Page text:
Everyone made Vintage something special. There was a real sense of camaraderie and being part of something. You ended up chatting to to all sorts of people from different walks of life – the vibe was incredibly welcoming and friendly.

Thanks in particular to Paul the affable barber from Brighton who gave me the best haircut I’ve had in years, and my youngest his first quiff and DA. And to the very thin American man in the cowboy hat who showed us round Mick Jones’ curious collection of ephemera on a Peter Blake-decorated double-decker bus.

Can’t wait to see what’s in store for next year...

totalcontent thoroughly enjoyed its first experience working with London design agency Felt. The task was to launch Bee Me, a new frozen yogurt/smoothie franchise, which opened it’s first outlet in Portobello Road a couple of weeks ago. 

Creating the tone of voice for a start-up, particularly one that treads ever-so-slightly on the toes of one of the most celebrated brands of recent years was demanding, but we hope that our efforts measured up. It also quickly transpired that every name you could possibly think of for a berry or mango drink was already taken, so we had to rustle up fresh ways of approaching the menu naming. We were quite chuffed with ‘Bumble Berry’ and ‘Get Up and Glow’, as well as the overall strapline we came up with, ‘an appetite for living’.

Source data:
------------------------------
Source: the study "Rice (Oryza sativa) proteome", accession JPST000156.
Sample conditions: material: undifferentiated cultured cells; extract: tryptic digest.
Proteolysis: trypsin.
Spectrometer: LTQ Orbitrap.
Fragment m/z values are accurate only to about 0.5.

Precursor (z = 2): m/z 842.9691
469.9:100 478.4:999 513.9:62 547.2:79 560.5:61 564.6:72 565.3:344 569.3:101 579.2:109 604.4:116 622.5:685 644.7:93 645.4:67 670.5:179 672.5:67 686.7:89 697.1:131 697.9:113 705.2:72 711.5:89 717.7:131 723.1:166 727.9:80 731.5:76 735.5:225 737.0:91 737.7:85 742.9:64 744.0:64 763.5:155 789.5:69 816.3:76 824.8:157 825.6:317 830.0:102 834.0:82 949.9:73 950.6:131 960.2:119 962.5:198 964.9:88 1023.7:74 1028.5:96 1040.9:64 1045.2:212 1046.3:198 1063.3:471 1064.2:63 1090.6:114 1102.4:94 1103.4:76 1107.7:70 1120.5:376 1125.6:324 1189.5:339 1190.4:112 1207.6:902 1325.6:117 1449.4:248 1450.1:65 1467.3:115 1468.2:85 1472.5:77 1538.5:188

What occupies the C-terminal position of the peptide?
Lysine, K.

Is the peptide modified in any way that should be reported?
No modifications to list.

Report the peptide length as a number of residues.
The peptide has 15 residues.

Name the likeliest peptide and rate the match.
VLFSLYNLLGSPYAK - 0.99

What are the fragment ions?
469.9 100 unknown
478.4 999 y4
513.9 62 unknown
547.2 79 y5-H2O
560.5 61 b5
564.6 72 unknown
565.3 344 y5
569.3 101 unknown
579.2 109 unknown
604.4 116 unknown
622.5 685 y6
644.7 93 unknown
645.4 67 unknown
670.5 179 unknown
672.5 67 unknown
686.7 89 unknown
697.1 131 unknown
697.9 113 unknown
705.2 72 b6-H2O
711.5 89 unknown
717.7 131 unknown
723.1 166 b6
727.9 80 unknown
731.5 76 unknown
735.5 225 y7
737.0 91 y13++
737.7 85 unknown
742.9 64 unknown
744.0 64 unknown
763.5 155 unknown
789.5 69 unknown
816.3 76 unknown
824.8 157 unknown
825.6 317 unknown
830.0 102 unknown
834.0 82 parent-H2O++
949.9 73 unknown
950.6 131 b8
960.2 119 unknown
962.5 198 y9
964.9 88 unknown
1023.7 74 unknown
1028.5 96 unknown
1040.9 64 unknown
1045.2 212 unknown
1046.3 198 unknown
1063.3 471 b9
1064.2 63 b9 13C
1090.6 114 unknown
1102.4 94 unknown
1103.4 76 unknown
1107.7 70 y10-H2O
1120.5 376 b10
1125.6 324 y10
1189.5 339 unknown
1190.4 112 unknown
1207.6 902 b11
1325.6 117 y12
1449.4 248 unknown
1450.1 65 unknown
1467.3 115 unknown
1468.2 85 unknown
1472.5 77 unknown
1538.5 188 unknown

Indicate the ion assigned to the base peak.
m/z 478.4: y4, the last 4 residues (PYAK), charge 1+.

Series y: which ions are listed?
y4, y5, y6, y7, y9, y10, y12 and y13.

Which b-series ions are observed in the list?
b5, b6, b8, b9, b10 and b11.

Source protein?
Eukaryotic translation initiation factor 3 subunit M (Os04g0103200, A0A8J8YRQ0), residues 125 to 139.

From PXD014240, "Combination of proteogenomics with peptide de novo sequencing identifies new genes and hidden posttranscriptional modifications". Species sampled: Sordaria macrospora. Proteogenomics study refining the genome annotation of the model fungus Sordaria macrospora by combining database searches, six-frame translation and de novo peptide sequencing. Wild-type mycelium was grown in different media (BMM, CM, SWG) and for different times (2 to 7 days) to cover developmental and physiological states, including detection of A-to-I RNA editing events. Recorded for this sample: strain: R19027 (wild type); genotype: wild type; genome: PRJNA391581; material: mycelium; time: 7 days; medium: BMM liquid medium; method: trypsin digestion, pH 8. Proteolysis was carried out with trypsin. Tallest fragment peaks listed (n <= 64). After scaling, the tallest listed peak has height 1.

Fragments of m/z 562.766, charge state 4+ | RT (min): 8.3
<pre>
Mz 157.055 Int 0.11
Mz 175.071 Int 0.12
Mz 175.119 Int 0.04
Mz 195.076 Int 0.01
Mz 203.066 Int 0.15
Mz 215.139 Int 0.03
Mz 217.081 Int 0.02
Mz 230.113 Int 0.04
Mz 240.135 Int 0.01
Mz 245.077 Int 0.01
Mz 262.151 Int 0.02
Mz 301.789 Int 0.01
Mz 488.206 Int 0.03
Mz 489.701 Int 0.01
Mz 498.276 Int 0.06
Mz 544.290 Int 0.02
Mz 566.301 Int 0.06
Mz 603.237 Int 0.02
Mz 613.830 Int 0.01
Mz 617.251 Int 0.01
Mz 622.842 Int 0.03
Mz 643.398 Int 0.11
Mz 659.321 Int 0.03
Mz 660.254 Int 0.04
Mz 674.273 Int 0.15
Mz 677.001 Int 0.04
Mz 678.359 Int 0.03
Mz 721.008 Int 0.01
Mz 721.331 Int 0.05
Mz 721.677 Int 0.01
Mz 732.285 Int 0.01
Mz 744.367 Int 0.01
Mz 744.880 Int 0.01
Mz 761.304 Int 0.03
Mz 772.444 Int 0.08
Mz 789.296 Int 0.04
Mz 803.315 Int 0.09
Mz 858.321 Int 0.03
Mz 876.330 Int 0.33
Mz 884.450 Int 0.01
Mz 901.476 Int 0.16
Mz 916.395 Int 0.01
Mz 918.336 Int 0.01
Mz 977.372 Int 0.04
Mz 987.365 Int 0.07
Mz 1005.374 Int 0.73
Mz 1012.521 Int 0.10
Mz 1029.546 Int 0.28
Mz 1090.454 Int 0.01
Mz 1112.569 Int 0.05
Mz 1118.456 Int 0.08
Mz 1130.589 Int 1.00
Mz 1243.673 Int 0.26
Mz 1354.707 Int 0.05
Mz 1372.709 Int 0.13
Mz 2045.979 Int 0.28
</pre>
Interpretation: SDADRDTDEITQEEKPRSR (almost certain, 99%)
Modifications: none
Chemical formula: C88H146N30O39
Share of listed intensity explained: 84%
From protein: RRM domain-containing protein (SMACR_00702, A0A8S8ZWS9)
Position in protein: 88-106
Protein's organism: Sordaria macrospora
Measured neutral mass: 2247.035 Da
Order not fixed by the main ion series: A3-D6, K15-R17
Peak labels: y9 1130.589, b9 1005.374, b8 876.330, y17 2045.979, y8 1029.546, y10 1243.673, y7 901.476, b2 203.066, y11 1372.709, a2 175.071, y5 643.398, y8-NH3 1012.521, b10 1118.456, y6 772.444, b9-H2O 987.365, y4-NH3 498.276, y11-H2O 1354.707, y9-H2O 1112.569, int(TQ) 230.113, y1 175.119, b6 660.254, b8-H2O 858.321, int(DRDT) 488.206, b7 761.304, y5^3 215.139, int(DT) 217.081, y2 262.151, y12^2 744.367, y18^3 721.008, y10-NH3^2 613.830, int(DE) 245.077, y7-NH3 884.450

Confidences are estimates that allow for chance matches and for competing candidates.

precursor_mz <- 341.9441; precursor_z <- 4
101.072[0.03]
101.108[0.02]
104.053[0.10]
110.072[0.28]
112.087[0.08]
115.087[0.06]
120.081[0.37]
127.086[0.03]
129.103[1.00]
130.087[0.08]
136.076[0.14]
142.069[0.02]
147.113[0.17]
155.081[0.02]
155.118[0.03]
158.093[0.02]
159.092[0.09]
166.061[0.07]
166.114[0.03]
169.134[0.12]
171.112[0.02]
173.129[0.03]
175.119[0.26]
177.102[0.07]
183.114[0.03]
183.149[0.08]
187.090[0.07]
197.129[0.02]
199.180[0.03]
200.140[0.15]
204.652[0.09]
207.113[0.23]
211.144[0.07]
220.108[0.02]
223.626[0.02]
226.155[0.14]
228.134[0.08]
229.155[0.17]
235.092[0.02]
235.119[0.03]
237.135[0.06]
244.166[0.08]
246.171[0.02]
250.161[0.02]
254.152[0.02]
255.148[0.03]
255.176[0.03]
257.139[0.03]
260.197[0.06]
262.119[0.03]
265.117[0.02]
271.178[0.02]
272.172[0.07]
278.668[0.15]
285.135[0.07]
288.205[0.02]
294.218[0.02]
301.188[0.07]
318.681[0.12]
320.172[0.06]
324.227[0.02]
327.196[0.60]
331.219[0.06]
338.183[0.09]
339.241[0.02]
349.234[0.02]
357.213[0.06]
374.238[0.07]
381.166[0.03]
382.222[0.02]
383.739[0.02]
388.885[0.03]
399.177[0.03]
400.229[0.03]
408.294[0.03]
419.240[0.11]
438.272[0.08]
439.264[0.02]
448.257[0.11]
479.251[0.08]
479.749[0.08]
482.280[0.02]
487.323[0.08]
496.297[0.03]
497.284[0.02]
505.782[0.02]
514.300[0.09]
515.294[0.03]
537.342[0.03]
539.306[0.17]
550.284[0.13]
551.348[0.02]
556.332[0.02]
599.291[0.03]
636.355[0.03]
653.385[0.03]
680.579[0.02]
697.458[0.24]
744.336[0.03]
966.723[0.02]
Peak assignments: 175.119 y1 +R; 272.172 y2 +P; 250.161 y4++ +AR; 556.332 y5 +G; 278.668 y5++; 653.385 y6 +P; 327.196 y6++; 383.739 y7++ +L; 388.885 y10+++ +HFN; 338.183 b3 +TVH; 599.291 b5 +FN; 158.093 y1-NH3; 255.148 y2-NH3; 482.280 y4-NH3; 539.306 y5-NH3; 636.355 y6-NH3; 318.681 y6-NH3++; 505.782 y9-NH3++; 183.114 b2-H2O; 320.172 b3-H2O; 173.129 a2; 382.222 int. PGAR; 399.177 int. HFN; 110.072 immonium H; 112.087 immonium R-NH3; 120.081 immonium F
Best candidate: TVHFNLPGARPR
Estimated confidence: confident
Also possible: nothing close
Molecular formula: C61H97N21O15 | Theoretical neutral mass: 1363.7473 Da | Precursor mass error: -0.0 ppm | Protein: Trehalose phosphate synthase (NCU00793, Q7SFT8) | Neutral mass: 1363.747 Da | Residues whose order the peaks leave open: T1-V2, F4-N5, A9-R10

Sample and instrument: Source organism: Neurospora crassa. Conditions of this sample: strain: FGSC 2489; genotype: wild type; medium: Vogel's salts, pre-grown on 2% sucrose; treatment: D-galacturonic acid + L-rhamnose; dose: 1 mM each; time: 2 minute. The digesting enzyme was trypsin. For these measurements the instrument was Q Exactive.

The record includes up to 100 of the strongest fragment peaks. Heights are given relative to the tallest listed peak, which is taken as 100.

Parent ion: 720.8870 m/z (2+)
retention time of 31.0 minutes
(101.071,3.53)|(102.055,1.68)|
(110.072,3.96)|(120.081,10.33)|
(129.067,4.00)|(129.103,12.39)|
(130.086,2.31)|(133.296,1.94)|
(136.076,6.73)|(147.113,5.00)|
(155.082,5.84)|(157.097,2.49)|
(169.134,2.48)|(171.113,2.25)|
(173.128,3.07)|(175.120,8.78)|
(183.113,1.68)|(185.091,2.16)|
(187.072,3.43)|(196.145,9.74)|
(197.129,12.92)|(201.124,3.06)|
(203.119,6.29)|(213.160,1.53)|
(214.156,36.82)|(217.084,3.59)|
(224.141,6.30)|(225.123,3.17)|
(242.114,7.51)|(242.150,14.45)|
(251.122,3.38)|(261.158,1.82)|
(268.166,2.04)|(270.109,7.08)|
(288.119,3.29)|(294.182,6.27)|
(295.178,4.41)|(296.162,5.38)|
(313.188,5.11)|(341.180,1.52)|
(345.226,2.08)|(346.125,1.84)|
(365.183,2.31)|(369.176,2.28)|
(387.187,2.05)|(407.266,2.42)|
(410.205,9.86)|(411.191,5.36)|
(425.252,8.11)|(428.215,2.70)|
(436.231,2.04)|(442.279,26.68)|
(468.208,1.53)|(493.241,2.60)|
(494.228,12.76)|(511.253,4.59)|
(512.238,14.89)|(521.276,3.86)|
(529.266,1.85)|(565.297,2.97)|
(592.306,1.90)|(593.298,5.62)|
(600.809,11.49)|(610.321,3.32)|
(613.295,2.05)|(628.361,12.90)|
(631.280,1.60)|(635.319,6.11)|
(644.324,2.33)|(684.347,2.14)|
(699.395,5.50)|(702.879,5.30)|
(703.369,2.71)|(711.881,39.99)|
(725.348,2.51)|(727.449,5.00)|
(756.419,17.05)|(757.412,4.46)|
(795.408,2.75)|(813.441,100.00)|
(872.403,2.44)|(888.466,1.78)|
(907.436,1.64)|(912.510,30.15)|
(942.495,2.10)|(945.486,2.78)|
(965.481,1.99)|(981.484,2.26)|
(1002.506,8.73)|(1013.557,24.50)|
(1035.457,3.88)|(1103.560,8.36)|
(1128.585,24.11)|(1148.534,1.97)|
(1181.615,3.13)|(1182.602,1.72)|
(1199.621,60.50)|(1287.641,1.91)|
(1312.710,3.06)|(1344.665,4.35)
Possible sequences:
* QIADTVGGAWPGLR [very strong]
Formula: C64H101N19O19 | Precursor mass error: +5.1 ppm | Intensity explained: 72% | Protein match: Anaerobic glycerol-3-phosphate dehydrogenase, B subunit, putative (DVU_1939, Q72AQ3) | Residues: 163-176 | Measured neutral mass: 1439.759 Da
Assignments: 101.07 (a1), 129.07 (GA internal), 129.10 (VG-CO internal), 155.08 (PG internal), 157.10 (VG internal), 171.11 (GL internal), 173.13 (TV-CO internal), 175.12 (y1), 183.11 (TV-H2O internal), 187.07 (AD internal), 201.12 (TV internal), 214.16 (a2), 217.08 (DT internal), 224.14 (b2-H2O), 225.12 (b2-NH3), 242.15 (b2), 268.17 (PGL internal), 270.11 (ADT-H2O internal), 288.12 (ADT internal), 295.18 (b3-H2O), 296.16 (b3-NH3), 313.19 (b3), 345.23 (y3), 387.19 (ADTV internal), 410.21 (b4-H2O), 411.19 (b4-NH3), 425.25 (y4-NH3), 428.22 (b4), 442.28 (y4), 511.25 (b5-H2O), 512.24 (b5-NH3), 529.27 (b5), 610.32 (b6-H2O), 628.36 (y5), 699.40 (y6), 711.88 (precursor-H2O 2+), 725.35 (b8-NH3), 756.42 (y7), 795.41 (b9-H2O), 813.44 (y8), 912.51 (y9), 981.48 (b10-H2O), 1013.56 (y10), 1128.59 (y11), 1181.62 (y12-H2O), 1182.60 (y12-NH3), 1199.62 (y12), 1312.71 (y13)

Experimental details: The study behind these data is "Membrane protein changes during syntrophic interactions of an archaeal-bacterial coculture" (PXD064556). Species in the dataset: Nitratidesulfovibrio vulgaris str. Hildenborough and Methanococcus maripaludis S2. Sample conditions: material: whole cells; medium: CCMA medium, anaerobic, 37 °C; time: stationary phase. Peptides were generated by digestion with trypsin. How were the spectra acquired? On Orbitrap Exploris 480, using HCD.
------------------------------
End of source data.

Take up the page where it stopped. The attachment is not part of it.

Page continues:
Apart from that, we worked on a series of articulations, which put across the brand’s healthy credentials and the idea that it’s important to find a bit of time for yourself. The work was picked up by Design Week and featured alongside a piece on Design Studio, who we’re also currently collaborating with.

Picked up this CD by the Black Keys the other week, and the rather self-conscious cover art seemed curiously familiar. That’s probably because the much fêted record sleeve design company Hipgnosis had come up with the idea some 30 years earlier. It was said to have been rejected by regular clients Pink Floyd, but XTC (remember them?) were more than happy with the crumbs from the table for their second album ‘Go’ (released October 1978).

While the Black Keys’ effort has a certain laconic charm – I particularly like the deadpan line on the back cover “These are the names of the songs on this album/These are the guys in the band” – XTC’s takes the idea much further in the copy, the voice becoming increasingly involved, and almost getting into an argument with itself.